In 2016, I invited leaders of integrative movements from around the world to speak of the problems and opportunities of the day. On a 5-day retreat in a hilly village in Bacungan in Palawan, Philippine and global representatives from DepEd, Gawad Kalinga, military, government, ecovillage, enterprise, waste, organic farming, medicine, art, film and so on, met on simple terms:

If we pretended we knew little about everything we think we already do, how do we open the space for what we don’t?

During what we called the Emergence Convergence, sixty people from across Asia, Oceania, Europe, America, and the Philippines weaved through words and deep feelings, the complex relationships between the real and the symbolic.

In what seemed an endless time, we spoke about food in relation to the soil in relation to eco-housing in relation to waste in relation to villages in relation to schools in relation to healing and so on.

Of the attendees were then-Mayor Jun Pacalioga and his daughter Joan, who is the current mayor of Dumingag in Zamboanga province.

If there is a Philippine community that embodies how one place weaves the long ancestral thread into an integrated cloth, Dumingag organically serves as a genuine Convergence of our many dreams Emergent.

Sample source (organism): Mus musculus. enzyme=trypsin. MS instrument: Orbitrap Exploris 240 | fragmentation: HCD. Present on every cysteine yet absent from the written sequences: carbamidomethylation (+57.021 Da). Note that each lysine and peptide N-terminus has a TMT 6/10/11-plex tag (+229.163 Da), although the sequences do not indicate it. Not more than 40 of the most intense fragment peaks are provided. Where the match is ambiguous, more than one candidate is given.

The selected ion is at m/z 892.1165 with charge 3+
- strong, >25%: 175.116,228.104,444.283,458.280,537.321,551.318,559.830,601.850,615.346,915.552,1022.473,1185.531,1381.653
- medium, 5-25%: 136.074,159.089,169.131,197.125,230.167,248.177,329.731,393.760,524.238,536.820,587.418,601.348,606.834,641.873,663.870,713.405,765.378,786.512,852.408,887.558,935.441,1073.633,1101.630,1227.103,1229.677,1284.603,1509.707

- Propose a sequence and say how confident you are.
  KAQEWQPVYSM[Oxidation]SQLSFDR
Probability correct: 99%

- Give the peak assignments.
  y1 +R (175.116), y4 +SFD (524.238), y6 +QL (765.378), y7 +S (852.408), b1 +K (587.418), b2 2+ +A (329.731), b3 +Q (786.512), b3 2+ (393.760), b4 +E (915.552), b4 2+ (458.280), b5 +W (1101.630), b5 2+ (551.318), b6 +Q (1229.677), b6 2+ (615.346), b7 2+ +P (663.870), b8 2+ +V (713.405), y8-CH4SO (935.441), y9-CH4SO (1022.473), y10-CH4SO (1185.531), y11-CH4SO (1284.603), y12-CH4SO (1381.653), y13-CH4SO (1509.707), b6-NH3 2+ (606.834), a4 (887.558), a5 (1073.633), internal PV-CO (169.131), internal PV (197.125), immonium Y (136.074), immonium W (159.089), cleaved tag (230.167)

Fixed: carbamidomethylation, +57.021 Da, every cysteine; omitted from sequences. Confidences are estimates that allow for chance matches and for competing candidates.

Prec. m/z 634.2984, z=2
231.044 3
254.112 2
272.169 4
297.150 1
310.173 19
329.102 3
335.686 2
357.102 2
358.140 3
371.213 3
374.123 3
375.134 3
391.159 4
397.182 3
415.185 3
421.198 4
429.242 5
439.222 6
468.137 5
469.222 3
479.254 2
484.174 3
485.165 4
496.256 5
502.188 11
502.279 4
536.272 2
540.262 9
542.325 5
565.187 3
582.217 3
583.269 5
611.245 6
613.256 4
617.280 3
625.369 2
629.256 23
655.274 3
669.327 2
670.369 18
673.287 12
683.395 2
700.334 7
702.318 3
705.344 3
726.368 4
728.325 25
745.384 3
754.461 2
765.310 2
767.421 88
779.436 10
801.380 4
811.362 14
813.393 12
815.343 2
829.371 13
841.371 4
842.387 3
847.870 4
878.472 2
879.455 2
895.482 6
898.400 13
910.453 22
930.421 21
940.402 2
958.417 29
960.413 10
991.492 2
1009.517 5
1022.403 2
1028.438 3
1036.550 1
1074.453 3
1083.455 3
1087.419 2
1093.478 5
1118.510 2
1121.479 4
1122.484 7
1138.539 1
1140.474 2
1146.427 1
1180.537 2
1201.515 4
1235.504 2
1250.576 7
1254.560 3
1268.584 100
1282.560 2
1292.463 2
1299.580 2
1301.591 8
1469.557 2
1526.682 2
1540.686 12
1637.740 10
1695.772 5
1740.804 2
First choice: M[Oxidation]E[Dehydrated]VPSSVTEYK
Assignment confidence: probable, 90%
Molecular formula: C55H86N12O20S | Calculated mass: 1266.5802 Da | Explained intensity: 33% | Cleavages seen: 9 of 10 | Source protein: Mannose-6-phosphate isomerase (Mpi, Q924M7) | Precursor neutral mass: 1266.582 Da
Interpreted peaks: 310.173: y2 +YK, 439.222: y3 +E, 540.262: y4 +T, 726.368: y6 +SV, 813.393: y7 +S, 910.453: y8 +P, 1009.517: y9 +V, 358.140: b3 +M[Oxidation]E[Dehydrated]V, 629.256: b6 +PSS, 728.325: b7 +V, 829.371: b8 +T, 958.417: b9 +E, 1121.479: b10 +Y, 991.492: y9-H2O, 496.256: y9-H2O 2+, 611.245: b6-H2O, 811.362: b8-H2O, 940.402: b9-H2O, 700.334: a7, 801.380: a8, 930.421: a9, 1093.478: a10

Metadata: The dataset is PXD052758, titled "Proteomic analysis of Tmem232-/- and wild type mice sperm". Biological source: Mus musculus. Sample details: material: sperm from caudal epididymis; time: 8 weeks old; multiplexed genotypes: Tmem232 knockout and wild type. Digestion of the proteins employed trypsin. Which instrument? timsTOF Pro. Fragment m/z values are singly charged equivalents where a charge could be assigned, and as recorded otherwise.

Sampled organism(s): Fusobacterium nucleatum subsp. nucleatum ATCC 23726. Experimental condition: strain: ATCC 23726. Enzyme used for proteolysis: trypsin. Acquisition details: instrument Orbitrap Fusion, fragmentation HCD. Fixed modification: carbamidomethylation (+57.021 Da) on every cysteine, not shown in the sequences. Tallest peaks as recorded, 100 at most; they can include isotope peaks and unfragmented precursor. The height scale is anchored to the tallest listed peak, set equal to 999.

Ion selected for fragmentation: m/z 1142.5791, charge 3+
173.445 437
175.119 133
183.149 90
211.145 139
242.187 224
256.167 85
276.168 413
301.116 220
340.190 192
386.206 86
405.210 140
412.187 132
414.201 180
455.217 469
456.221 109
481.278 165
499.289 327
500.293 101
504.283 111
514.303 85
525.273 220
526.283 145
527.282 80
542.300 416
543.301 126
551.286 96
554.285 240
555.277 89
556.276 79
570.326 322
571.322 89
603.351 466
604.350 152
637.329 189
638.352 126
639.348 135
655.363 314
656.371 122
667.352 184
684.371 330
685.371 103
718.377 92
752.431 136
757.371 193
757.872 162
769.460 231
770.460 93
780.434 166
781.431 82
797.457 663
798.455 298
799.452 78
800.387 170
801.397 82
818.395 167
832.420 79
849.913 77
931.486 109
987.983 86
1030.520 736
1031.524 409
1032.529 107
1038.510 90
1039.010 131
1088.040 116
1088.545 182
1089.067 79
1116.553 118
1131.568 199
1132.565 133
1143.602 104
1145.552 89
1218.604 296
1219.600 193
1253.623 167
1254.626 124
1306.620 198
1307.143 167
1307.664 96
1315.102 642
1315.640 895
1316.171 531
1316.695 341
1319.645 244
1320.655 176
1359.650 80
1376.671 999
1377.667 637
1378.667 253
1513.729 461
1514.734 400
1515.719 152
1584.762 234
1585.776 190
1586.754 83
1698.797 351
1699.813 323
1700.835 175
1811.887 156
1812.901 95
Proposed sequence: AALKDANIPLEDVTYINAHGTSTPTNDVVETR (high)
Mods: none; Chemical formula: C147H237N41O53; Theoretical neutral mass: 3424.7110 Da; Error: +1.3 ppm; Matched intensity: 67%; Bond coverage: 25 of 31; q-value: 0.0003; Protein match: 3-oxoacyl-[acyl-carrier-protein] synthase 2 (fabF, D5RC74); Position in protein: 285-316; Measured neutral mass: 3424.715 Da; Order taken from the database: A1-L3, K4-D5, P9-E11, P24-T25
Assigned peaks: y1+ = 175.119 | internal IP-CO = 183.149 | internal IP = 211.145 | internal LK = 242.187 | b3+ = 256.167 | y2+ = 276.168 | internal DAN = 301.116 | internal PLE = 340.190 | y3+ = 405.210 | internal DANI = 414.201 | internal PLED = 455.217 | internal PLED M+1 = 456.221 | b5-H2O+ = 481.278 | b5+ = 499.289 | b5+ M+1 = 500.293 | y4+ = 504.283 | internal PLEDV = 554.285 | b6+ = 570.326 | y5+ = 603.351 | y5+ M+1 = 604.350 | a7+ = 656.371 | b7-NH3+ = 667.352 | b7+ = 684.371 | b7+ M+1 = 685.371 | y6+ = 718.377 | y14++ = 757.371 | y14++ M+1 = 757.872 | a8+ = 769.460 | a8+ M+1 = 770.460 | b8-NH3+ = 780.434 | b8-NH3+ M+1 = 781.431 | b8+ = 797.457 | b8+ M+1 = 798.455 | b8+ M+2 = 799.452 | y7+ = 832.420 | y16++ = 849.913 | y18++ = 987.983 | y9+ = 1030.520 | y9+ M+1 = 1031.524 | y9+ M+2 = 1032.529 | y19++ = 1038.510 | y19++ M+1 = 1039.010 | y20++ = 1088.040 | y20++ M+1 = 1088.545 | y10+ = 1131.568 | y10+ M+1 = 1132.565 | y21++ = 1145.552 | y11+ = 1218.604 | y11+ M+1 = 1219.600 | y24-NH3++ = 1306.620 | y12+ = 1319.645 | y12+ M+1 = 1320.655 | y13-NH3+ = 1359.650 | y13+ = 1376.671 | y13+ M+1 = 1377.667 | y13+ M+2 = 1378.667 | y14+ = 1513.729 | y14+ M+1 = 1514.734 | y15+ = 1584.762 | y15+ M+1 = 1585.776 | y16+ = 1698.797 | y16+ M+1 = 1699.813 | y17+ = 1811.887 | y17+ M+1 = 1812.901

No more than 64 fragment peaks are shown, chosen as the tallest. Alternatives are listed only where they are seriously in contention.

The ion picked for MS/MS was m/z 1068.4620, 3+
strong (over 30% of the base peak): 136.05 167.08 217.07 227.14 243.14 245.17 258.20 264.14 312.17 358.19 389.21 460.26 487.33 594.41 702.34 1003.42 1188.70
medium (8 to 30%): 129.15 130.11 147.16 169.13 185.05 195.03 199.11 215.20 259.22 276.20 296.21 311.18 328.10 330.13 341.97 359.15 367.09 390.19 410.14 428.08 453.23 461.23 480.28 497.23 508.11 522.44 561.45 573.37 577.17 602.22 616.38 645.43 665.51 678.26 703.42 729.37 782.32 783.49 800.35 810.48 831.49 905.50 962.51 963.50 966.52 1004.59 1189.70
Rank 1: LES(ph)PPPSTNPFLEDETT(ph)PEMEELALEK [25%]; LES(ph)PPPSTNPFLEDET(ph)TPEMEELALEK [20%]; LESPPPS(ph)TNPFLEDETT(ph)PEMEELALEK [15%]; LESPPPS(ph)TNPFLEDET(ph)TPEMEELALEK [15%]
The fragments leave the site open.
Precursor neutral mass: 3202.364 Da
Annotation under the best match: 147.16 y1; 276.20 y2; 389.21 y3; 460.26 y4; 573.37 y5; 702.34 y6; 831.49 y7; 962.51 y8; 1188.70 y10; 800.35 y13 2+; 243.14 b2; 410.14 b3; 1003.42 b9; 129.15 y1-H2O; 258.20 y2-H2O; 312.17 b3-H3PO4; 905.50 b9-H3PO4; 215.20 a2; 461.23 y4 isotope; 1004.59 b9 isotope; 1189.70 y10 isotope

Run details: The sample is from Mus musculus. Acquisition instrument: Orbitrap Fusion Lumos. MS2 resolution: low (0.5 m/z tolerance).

It is difficult to traverse. On my many visits, I had to fly into Ozamis airport and drive through several provinces to learn more about Dumingag’s important global achievements.

In 2012, then-Mayor Jun Pacalioga was awarded the prestigious One World Award in Germany (to be followed by many others). One of the jury officials, the outstanding Indian activist Vandana Shiva said the awarding body unanimously voted Dumingag for its strong vision that serves as a beacon for all LGUs today.

What brought attention to Dumingag is that it pioneered how a municipality can adopt organic agriculture not as a technology but as a comprehensive developmental framework for governments.

Mayor Pacalioga and his team adopted the GPA or the Genuine People’s Agenda, a multi-dimensional strategy in which progressive development in education, medicine, peace, tourism, health, environment, organic agriculture, IP rights, children’s welfare (the long list goes on) are carefully integrated into a municipality where 90% of its 50,000 inhabitants used to live below poverty level.

Today, I have strong memories of Dumingag and other such places that have capacities to integrate the old and the new. It is in this backdrop, we’re able to reflect on Elizabeth Debold’s question to us.

“What needs to be integrated and brought together from our cultural context to create the change that is needed for Earth, humanity and all life to thrive?”

In the dream spaces of Dumingag, the T’boli people, and all other societies that root their work in soil and heart, all the natural aspects of life are weaved and brought together, creating the change needed for Earth, humanity and all life to thrive.